For someone with normal vision, putting on the gray plastic headgear is a little like stepping through the tube and into the slightly fuzzy, black-and-white world of "The Honeymooners," or some other 1950s-era television show.
But for some of the 2.5 million Americans with poor eyesight that can't be corrected by conventional glasses or other treatments, the video goggles unveiled yesterday by Johns Hopkins researchers and NASA could be a liberating experience, doctors say.
The goggles could give some people the ability to cook and clean for themselves, shop, read a newspaper, go bowling or even recognize loved ones -- all by watching tiny televisions mounted inches from their eyes.
"You are literally watching the world on television -- I know most Americans are accused of doing that anyway," Dr. Robert W. Massof, director of the Wilmer Eye Institute's Lions Vision Center, said at a press conference yesterday.
Testing of the eyegear is expected to begin at the Baltimore and Fort Howard veterans' hospitals within the next three months.
The federal Department of Veterans Affairs, which contributed $1.2 million to the development of the goggles, will later expand testing to special vision centers in cities around the country, including Chicago, New York and Kansas City.
Barbara Plantholt, president of Triad Investors Corp., Hopkins' for-profit investment corporation, said Triad hopes to begin selling the goggles within the next three years, for about $3,000 a pair.
Researchers, who have worked on the prototype goggles for four years, noted that the device can help only those people who have poor vision, worse than about 20/100, not the blind. The goggles merely project video images in front of the eyes. They are not wired into the brain or the optic nerve.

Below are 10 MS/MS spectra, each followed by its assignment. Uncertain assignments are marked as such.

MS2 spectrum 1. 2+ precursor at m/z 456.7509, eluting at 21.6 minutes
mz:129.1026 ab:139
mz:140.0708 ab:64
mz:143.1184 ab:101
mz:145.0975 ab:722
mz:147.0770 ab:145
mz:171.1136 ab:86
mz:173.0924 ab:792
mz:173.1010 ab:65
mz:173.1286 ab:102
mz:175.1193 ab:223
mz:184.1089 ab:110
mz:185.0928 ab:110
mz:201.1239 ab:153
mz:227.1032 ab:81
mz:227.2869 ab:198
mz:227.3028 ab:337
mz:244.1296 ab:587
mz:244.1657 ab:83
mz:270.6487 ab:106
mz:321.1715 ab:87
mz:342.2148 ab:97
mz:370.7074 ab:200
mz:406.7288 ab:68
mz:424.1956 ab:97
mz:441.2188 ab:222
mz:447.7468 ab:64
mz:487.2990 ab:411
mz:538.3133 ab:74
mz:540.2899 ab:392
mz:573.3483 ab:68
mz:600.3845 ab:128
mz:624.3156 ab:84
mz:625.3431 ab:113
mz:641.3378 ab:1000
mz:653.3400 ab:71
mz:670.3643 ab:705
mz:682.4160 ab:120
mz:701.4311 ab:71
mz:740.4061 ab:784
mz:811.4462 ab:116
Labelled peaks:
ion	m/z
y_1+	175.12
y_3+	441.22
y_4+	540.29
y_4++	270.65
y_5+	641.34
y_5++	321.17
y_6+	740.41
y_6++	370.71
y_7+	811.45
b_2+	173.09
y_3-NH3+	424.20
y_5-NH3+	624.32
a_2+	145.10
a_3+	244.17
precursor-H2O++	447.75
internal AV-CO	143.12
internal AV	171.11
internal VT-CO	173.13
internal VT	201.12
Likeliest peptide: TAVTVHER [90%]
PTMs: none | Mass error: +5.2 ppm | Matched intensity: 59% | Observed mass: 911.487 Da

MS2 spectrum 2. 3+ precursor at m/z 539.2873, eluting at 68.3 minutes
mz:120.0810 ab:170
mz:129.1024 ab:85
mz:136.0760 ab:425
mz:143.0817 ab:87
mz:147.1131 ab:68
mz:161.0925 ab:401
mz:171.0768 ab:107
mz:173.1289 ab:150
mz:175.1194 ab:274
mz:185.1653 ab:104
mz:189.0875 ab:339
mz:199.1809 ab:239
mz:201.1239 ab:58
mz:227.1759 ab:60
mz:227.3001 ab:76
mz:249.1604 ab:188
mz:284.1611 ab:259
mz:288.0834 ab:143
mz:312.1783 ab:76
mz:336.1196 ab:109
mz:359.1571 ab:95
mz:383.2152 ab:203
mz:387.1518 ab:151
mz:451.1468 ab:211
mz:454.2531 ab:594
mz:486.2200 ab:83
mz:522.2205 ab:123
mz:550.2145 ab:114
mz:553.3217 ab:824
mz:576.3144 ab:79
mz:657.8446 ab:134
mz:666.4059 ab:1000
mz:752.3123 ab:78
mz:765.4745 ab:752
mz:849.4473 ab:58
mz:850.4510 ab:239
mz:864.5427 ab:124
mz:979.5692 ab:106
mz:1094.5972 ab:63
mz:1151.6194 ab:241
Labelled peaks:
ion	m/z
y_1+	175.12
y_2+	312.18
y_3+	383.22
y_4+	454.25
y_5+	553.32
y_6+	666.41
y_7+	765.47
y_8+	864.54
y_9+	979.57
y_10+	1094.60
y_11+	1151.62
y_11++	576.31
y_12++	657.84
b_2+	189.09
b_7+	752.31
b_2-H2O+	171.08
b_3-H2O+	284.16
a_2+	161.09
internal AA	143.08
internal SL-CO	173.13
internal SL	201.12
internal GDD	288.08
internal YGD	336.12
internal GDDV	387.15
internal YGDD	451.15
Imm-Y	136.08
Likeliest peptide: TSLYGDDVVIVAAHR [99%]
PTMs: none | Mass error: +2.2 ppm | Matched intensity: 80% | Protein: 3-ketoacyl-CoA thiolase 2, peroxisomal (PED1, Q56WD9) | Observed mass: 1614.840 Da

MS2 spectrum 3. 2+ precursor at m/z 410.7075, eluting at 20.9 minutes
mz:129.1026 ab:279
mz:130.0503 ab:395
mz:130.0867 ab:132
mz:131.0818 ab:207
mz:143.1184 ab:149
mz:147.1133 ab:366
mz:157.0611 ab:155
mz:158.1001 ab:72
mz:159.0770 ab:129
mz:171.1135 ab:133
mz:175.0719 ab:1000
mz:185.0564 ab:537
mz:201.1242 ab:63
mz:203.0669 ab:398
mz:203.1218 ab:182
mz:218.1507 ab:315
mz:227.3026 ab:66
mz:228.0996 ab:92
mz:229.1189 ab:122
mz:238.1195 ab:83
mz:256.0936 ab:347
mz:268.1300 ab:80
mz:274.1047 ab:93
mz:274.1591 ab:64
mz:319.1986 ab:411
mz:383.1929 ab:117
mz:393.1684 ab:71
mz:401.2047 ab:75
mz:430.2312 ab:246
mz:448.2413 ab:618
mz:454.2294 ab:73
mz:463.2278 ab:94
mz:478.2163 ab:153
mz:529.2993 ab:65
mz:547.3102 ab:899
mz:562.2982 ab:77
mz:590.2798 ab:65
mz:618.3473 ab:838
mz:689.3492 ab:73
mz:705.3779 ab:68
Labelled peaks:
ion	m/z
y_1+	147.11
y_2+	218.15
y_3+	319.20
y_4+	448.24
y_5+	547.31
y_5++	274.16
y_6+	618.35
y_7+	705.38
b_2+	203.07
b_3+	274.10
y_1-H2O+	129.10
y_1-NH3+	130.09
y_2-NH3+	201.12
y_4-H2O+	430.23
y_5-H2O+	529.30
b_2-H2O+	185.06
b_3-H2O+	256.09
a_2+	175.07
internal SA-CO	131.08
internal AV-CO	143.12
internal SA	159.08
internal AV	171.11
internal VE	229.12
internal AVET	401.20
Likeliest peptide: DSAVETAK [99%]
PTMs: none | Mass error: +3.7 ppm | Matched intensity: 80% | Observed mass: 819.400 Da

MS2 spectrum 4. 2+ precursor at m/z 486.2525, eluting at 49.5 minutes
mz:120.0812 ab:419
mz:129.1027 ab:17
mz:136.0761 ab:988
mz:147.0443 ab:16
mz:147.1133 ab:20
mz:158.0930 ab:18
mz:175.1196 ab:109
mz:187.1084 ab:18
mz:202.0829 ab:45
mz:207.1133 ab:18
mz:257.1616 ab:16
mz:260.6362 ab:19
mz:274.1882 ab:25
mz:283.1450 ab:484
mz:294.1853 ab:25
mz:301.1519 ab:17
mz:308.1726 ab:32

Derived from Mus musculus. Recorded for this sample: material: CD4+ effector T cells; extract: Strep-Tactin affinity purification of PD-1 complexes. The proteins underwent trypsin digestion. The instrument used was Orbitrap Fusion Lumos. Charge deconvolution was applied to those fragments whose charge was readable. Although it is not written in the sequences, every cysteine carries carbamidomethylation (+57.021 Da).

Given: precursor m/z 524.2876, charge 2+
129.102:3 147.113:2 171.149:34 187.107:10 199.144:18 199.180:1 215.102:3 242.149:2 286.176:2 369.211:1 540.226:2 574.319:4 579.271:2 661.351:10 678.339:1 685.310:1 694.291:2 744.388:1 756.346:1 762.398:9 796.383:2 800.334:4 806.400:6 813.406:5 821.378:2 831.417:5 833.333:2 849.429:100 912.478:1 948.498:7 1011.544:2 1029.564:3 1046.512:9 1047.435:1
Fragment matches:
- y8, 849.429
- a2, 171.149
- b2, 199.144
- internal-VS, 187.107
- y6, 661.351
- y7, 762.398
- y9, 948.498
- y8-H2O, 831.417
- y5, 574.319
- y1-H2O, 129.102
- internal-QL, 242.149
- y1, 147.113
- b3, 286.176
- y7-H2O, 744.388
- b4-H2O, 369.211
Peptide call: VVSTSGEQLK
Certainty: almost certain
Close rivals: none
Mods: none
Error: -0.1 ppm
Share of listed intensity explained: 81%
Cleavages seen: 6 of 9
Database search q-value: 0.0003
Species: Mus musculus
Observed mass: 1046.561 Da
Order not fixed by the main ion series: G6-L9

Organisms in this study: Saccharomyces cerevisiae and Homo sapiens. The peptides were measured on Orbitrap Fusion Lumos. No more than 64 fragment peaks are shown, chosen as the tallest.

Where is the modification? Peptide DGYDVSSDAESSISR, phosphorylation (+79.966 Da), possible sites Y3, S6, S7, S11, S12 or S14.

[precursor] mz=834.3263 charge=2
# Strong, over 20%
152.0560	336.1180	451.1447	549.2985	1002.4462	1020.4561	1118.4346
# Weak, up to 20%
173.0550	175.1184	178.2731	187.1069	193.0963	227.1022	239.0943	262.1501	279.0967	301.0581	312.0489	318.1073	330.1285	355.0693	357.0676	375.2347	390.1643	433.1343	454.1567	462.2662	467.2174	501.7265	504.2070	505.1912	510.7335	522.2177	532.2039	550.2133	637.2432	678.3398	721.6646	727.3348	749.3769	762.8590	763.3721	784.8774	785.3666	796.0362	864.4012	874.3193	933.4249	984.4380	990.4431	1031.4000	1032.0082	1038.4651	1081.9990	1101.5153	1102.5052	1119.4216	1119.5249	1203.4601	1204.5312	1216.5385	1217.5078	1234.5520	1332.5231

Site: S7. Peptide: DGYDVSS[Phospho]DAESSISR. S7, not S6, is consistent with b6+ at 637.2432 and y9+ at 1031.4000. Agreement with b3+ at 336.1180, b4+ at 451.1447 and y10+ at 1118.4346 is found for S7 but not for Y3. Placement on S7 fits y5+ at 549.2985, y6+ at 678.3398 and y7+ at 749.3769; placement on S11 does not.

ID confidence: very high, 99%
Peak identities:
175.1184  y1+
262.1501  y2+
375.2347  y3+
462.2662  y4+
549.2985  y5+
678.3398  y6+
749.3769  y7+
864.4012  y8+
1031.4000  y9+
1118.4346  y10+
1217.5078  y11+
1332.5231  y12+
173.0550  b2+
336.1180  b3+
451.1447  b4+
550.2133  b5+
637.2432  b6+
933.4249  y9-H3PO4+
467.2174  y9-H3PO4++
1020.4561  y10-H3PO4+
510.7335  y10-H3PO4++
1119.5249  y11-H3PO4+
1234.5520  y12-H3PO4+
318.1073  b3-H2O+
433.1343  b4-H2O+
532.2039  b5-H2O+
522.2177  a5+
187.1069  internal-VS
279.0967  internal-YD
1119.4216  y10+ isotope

The goggles, which resemble a huge pair of wraparound sunglasses, are equipped with a single television camera the size of the cap on a felt-tipped marker. The camera sends an electronic signal to a belt pack that contains a battery and electronic signal processor.
The camera's image is then transmitted to a pair of tiny cathode ray tubes located on each side of the goggles. A cathode ray tube is the device that projects the video images in an ordinary television.
The image is sent through a prescription lens and bounced by a series of mirrors to the front of the eyes. For the wearer, twin screens merge into a single square window, creating a view roughly equivalent to sitting four feet from a television that has a 5-foot screen.
As currently designed, Dr. Massof said, the device could replace the magnifying lenses many people with poor eyesight use to read or work, because the camera can zoom in and out and focus on very small objects as well as landscapes.
Many people have trouble seeing low-contrast details, such as the lips on a face, doctors said. Goggle wearers can turn up the contrast on their eyegear the way TV viewers can adjust contrast on their sets, or even reverse the contrast.
Turning black print on white paper into white print on black paper, for example, would make reading easier for people with certain vision problems, Dr. Massof said.
The glasses can also be plugged into home computers, videotape players, video disc players and ordinary televisions -- in fact, anything that generates a video image.
The next step for researchers, Dr. Massof said, is to make the goggles useful to people who have serious distortions of vision -- such as blind spots and tunnel vision. That will require inventing computer software.
Computer-enhanced goggles could help people with age-related macular degeneration, which destroys the central portion of the retina, an area at the back of the eye that sees most fine detail. Each year there are 165,000 new cases of the disease, which generally strikes people over age 55.
Similarly, the goggles might help people suffering from retinitis pigmentosa, which slowly reduces a person's field of vision.
The production model is expected to weigh only 16 ounces. The unit is portable with a rechargeable battery.